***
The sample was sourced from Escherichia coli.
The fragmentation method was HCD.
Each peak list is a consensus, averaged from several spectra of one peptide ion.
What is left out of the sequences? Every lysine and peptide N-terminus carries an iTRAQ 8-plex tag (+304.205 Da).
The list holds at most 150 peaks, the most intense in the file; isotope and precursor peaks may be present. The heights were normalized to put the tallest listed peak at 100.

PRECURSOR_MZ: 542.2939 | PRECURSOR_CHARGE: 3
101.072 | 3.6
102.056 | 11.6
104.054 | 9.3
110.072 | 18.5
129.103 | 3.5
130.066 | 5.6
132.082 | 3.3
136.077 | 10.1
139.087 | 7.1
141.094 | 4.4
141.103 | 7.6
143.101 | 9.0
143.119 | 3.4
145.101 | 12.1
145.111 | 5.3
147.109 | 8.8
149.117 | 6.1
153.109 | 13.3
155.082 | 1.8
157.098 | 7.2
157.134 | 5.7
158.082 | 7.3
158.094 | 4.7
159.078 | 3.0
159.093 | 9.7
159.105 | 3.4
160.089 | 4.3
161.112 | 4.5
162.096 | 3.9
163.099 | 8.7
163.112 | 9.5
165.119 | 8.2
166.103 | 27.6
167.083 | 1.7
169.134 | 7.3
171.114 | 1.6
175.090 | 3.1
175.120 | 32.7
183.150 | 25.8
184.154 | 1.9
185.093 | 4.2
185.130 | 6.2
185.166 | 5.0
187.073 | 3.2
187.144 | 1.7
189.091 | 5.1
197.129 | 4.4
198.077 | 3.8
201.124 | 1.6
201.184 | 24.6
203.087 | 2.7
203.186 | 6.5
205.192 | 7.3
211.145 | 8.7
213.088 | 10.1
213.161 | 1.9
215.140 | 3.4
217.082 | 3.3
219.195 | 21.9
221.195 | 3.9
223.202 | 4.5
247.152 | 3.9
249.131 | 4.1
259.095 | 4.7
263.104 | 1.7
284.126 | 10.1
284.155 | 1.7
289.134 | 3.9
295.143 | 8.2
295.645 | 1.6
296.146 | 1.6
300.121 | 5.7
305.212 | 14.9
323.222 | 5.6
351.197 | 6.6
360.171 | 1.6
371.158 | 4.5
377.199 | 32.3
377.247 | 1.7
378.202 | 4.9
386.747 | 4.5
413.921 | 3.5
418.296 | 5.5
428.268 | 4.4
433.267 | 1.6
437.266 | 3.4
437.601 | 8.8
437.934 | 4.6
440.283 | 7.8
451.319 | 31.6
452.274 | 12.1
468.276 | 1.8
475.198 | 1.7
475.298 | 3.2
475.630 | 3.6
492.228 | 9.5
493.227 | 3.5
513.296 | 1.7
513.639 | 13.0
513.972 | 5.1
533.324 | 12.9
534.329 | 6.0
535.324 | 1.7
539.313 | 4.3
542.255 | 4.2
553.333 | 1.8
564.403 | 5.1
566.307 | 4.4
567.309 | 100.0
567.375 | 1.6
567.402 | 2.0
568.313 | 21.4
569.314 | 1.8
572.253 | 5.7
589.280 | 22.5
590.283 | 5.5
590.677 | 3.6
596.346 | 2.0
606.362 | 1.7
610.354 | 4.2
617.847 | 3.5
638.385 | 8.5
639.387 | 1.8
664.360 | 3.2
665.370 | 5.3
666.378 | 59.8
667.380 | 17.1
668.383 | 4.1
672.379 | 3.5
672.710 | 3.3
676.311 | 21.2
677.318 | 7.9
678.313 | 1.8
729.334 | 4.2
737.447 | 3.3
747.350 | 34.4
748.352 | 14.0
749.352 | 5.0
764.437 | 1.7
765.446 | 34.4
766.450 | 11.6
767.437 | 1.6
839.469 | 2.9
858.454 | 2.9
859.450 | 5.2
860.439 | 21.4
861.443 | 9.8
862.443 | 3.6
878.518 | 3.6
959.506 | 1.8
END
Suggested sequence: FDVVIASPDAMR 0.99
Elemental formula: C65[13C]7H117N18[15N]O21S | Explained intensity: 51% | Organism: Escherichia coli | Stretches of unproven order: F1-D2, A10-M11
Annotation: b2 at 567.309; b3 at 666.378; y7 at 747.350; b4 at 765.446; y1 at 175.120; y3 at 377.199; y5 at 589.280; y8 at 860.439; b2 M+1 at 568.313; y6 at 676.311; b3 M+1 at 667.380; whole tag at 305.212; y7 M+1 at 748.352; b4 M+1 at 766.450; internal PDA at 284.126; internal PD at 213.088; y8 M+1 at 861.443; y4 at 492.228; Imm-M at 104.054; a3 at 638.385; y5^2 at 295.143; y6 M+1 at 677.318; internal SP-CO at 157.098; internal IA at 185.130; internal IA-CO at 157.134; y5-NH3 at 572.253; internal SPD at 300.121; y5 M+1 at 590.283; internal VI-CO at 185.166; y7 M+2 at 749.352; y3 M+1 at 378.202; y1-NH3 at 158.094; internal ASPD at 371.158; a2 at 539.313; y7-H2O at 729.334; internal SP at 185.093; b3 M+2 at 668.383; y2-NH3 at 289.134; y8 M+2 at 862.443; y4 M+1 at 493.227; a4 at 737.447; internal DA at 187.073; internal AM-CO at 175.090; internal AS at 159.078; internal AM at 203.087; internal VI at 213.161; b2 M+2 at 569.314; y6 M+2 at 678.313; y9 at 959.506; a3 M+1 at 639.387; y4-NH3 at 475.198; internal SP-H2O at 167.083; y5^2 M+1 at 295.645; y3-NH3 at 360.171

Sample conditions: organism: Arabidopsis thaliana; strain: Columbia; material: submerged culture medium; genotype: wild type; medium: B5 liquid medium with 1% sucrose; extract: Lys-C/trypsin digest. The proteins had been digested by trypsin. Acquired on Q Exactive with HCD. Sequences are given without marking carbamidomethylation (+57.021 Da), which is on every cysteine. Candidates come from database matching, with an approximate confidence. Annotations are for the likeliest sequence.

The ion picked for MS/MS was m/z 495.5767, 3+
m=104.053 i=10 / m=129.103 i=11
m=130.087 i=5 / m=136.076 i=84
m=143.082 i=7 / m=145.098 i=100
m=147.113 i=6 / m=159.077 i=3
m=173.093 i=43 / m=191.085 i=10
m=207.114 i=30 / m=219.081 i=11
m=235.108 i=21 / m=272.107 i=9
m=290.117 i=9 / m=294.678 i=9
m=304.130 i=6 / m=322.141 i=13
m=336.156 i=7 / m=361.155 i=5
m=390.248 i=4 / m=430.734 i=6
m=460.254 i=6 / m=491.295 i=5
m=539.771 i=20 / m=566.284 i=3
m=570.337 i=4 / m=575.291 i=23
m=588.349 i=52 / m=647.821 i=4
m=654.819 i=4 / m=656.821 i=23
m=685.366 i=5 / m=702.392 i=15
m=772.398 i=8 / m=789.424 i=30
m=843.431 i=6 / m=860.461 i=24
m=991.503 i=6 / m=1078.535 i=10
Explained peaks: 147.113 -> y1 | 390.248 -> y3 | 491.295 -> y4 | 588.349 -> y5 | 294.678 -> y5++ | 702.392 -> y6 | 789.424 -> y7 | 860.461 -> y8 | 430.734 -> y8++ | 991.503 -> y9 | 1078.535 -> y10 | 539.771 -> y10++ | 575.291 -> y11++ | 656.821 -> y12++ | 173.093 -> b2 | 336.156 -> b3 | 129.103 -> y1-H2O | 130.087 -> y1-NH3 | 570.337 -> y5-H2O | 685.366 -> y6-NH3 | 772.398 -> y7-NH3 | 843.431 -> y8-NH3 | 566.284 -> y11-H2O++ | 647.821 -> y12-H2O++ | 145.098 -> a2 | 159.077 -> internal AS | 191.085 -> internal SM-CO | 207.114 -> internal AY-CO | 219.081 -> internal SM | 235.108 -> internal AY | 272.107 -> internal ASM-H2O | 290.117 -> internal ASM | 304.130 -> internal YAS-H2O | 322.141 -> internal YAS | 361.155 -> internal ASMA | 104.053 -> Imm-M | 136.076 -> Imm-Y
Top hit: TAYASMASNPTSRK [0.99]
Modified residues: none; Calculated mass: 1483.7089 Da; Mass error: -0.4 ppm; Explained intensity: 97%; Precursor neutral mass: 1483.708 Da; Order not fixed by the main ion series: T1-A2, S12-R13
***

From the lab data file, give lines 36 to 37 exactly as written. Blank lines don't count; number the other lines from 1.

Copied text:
163.099 | 8.7
163.112 | 9.5